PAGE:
Human sexual practices are more than surface detail. Someone who has allowed themselves to enjoy BDSM (bondage, domination, sadism, and masochism) has discovered a healthy outlet for their natural violent urges — a way to release and explore the impulse to hurt and be hurt. This can be very therapeutic. I can leave a good kink session feeling like I’ve meditated for hours — like a weight has been lifted from my body. It’s the same sensation some people describe after intense sports — an adrenaline rush, a strange combination of fear and arousal, where you retreat into yourself. Sensations in that submissive space are stronger, connections deeper, and pleasure maximized and expanded by pain.
Most people don’t like to admit their inner violence, but the human urge for violence is peppered throughout our culture. From sports to movies, we are surrounded by evidence that violence is fun and that we enjoy it — that we have innate urges to control, subjugate, and dehumanize others. Evidence shows that we slip into mental states of being controlled, subjugated, and dehumanized easily. These truths reveal themselves in our darkest acts of depravity: people ganging up on a gender-ambiguous person in broad daylight, prisoner torture at Abu Ghraib, and teenagers violently attacking an old man.
We like hurting each other, and sometimes we like getting hurt — because it feels good. BDSM lets us explore these desires safely and with a community of people who can teach and help each other.
During one of my hardest play sessions, I suddenly felt indescribable anger at my father. I started crying. I realized that I held a lot of pent-up anger against him that never got released in my daily life. When the scene was over, I felt like a weight had been lifted from me. It felt like intense therapy with rope and leather.
If BDSM is my way of releasing anger, what is dog play? What, if anything, does it reveal about me? I think the answer to that is very simple: I want to shed the stress, responsibility, and control that come with being an active, socially engaged, adult person.
I don’t believe in god, but it took me a while to call myself an atheist. I dabbled first through Buddhism and Islam, then through Pagan and mystic philosophies, before realizing all religion was not for me. That trend of disbelief and questioning continued into ethics, law, culture, and the basic assumptions of human-versus-animal, right-versus-wrong, and male-versus-female that are ingrained in our society.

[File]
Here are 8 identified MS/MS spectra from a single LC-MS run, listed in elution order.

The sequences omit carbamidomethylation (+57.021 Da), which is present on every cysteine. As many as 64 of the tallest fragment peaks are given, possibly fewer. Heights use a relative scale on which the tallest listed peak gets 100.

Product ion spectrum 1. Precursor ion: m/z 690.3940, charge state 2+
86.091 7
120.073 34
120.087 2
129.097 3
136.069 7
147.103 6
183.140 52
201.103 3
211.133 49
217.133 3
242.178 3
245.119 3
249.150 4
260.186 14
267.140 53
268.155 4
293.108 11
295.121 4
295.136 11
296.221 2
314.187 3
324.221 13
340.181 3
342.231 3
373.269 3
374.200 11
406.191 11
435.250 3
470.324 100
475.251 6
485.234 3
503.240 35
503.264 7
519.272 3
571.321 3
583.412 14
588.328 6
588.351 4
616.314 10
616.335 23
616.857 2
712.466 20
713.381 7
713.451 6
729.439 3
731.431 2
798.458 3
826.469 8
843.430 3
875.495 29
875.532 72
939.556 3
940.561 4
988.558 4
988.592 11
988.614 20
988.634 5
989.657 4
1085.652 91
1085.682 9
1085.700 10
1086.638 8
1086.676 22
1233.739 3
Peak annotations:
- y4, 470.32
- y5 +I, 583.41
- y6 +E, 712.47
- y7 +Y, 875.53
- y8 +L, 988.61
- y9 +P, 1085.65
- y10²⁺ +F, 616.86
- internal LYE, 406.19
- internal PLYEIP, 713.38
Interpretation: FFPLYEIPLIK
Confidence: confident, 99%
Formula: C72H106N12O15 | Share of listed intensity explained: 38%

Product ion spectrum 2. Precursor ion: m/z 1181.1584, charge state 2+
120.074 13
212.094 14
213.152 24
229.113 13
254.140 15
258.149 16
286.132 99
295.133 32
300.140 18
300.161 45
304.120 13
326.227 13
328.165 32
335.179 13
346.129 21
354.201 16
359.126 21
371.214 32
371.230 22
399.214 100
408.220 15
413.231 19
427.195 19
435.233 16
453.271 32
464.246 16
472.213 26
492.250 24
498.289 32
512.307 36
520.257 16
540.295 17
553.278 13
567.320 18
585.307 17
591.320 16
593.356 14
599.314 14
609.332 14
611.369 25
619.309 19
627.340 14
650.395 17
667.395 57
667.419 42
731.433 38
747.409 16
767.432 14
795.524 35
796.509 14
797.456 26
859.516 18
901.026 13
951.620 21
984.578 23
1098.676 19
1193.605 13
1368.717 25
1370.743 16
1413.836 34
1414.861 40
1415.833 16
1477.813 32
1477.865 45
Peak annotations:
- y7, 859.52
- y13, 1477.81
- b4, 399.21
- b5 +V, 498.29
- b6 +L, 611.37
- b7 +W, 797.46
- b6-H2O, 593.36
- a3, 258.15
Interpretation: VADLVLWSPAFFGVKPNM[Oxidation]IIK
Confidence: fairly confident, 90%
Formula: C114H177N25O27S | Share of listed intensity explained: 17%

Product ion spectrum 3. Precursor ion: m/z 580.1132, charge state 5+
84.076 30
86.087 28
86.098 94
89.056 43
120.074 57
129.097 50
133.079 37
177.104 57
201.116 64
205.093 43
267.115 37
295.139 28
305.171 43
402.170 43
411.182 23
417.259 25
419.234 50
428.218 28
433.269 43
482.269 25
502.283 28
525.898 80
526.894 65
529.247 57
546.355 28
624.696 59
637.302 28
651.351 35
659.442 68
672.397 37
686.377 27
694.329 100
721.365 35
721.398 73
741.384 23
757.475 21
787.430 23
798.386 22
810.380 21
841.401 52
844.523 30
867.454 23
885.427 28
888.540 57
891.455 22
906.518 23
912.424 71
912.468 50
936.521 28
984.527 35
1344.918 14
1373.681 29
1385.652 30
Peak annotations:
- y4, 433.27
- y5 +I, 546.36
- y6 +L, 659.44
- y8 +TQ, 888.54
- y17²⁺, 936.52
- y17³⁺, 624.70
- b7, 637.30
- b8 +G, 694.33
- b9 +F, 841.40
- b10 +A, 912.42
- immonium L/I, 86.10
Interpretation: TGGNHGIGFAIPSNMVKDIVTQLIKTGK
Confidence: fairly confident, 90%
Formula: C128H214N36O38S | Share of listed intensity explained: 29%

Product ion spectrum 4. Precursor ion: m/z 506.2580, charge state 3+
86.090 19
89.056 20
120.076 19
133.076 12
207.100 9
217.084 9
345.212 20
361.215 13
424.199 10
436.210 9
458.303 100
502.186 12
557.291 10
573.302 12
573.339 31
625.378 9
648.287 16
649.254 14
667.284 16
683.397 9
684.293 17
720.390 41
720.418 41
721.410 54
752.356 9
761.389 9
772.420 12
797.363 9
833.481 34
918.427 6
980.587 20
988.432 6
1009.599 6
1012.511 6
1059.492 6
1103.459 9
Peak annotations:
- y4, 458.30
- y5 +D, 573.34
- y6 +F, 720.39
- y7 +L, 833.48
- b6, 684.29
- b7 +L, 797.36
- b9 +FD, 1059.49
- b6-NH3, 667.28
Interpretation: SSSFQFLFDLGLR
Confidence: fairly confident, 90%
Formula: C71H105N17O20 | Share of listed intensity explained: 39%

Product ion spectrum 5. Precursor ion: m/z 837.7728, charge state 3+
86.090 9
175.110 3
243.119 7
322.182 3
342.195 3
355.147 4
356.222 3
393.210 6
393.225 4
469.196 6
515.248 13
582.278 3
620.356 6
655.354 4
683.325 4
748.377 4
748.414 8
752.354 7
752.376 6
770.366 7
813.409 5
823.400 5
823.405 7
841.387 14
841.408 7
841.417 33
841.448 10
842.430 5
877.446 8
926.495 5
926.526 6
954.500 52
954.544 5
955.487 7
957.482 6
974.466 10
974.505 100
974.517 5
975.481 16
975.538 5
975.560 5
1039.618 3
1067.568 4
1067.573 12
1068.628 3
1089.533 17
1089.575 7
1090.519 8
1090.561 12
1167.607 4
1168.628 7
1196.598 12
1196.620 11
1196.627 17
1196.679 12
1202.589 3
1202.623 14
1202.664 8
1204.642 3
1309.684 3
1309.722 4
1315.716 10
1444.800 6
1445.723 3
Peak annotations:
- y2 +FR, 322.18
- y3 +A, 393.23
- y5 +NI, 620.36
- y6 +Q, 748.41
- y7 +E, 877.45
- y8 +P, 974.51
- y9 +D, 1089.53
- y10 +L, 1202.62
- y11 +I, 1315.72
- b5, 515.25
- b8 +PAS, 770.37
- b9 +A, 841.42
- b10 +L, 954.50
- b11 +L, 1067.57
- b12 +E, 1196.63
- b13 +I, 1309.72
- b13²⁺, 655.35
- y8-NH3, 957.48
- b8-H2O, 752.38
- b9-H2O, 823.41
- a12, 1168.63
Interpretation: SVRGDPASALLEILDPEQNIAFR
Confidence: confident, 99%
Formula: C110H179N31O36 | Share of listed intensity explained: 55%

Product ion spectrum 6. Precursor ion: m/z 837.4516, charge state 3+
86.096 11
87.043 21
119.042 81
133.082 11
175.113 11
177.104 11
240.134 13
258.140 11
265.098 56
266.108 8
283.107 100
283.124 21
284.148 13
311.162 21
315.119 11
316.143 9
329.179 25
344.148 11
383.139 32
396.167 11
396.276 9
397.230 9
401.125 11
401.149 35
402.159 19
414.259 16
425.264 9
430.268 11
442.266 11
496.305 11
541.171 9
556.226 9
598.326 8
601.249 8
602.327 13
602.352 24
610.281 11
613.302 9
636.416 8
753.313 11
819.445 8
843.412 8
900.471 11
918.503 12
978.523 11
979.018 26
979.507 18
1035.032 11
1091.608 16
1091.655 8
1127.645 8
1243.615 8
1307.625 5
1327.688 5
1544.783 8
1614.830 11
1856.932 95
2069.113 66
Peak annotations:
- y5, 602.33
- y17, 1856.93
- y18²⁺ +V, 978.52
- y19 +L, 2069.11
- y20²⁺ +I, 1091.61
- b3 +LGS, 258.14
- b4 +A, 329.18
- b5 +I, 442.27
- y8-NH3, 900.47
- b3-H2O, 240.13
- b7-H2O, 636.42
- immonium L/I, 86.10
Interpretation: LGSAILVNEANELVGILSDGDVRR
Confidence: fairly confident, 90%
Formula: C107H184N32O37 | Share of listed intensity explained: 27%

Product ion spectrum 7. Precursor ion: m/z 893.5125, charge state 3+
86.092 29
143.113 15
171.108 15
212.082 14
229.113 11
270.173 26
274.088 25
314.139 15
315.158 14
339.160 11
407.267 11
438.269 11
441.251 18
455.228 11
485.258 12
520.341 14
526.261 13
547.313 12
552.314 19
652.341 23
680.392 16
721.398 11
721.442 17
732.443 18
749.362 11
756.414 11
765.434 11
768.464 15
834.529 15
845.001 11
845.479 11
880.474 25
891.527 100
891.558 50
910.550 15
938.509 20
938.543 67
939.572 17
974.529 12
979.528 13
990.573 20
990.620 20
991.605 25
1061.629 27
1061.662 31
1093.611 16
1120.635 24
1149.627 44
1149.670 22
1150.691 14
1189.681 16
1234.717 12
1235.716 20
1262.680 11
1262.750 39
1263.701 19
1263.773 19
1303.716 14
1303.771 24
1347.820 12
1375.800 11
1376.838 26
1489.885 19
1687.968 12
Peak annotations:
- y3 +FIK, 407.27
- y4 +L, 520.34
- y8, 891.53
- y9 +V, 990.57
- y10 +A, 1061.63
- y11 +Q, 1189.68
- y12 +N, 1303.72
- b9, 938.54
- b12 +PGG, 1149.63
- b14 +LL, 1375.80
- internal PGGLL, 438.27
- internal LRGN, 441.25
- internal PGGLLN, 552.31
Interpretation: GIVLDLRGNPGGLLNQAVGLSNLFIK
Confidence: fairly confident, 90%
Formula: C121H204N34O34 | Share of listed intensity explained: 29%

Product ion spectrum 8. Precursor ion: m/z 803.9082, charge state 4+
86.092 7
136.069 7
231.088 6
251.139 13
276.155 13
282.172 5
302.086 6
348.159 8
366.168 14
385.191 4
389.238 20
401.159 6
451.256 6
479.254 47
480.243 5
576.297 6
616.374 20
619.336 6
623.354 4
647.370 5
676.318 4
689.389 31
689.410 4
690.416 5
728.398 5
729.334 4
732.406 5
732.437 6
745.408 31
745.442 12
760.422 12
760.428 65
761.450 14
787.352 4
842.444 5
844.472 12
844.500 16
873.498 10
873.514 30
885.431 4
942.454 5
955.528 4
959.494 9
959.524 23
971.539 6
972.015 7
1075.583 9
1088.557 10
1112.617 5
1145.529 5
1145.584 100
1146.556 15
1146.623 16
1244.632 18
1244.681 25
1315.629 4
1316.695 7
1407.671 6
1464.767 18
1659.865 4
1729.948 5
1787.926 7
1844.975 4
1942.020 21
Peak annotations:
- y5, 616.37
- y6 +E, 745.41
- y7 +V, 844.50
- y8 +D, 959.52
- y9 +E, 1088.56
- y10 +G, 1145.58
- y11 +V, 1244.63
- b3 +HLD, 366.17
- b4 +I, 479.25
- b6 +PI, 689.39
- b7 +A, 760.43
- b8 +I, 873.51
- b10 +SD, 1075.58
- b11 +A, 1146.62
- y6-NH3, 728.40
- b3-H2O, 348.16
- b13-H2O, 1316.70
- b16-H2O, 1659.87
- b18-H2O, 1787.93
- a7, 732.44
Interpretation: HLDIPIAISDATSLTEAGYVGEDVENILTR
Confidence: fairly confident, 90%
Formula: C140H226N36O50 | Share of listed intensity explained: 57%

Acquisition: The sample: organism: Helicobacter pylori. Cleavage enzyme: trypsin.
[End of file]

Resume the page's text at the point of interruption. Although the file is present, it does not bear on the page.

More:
In the end, I believed almost nothing. Today I believe humans are animals with thumbs and a decent brain. I believe in no afterlife, no objective ethics. I believe most things we believe are “real” are actually subjective inventions. My religion became a journey of breaking down constructs to discover the animal in me — to permit my carnality to rise to the surface — which is partially why I enjoy really rough sex. It allows me to unleash this part of myself and explore my cravings without shame or self-denial.
That’s the sacred heart of my kink — the kernel within my sex life that feels almost religion. Sex, for all purposes, is my ritual, my faith, my liturgy. Intense sex as religious practice has ancient precedent in the kama sutra, and nearly all pre-Christian, polytheistic faiths celebrated sex as a release of spiritual energy. They all recognized masculine and feminine energies in the world and maintained that we could connect to these energies through pleasure. While I don’t believe in anthropomorphizing nature into binary spirits, I do think there’s a grain of truth in our instinctive certainty that connecting to our base, animal selves elevates us — going lower makes us high.
The sex I love lets me growl and retreat into a place without words. In pursuing it, I’ve found a lovely community of fellow practitioners — companions in the hunt for our true selves. Together, we peek beneath social norms to see the truth. I am revealed when I get on all fours.